find_pc_line (CORE_ADDR pc, int notcurrent)
{
struct obj_section *section;
section = find_pc_overlay (pc);
if (pc_in_unmapped_range (pc, section))
pc = overlay_mapped_address (pc, section);
return find_pc_sect_line (pc, section, notcurrent);
}
/* Find line number LINE in any symtab whose name is the same as
SYMTAB.
If found, return the symtab that contains the linetable in which it was
found, set *INDEX to the index in the linetable of the best entry
found, and set *EXACT_MATCH nonzero if the value returned is an
exact match.
If not found, return NULL. */
struct symtab *
find_line_symtab (struct symtab *symtab, int line,
int *index, int *exact_match)
{
int exact = 0; /* Initialized here to avoid a compiler warning. */
/* BEST_INDEX and BEST_LINETABLE identify the smallest linenumber > LINE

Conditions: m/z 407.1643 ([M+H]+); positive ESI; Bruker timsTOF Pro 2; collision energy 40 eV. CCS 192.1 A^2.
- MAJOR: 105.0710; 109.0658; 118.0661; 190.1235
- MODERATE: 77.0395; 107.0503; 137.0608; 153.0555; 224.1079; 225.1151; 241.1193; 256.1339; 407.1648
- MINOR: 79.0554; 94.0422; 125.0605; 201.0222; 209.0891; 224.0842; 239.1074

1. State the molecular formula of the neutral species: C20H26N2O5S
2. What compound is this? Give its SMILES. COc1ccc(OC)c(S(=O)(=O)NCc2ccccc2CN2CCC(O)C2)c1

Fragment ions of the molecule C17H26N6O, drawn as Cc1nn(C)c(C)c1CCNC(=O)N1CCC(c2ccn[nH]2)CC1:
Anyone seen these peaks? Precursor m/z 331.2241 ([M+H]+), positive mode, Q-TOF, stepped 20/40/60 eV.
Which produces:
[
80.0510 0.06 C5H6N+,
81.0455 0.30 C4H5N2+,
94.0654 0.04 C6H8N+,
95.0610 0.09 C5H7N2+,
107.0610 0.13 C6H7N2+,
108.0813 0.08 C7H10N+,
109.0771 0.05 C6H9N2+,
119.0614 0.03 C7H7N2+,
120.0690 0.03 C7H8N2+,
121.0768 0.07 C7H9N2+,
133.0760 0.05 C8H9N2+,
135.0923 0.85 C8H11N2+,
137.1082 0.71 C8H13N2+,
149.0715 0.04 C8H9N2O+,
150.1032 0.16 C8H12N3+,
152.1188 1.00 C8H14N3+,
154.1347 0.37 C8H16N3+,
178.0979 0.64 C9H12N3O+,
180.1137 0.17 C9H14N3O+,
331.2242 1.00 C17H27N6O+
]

so far seen. */
int best_index;
struct linetable *best_linetable;
struct symtab *best_symtab;
/* First try looking it up in the given symtab. */
best_linetable = LINETABLE (symtab);
best_symtab = symtab;
best_index = find_line_common (best_linetable, line, &exact, 0);
if (best_index < 0 || !exact)
{
/* Didn't find an exact match. So we better keep looking for
another symtab with the same name. In the case of xcoff,
multiple csects for one source file (produced by IBM's FORTRAN
compiler) produce multiple symtabs (this is unavoidable
assuming csects can be at arbitrary places in memory and that
the GLOBAL_BLOCK of a symtab has a begin and end address). */
/* BEST is the smallest linenumber > LINE so far seen,
or 0 if none has been seen so far.
BEST_INDEX and BEST_LINETABLE identify the item for it. */
int best;
struct objfile *objfile;
struct symtab *s;
if (best_index >= 0)
best = best_linetable->item[best_index].line;
else
best = 0;
ALL_OBJFILES (objfile)
{
if (objfile->sf)
objfile->sf->qf->expand_symtabs_with_filename (objfile,
symtab->filename);
}
/* Get symbol full file name if possible. */